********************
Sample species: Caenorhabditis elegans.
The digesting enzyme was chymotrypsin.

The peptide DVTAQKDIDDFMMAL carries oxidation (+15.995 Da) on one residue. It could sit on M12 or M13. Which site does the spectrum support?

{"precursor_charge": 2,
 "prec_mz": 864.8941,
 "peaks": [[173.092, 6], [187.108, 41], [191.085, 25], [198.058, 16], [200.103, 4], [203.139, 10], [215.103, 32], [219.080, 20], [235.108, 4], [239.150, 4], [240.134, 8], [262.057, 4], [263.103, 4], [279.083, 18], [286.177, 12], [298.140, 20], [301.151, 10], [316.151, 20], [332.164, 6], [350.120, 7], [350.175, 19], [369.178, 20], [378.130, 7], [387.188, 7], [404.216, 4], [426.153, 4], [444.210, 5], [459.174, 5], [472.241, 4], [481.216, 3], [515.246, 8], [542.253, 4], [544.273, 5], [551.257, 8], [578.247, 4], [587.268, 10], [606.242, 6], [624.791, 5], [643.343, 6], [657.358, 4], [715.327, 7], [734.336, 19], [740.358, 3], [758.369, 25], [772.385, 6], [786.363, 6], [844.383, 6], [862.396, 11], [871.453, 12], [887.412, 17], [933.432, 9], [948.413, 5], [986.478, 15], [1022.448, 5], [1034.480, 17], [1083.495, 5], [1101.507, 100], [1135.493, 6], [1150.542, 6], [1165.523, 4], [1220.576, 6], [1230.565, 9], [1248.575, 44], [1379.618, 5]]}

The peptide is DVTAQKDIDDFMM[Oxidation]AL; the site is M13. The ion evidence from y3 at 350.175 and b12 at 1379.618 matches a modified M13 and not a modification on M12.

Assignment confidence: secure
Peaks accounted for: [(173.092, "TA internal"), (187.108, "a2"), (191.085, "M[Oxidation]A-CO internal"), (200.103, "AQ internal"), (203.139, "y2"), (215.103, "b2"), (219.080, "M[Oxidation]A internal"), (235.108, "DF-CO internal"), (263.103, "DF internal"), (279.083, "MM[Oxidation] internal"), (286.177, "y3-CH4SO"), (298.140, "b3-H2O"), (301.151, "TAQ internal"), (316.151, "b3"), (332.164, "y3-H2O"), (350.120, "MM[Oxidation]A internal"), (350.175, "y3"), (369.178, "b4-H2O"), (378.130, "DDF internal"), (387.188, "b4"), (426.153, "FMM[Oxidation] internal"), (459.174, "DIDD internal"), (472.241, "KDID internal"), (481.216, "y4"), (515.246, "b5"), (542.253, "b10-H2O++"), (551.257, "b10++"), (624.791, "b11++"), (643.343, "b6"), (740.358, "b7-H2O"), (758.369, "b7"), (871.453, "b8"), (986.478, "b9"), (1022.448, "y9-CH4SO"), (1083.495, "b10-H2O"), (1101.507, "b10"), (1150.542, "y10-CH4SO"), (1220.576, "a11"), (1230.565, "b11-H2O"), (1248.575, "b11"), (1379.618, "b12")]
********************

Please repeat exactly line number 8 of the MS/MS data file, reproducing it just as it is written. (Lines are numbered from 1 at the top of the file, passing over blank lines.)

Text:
Assignment confidence: secure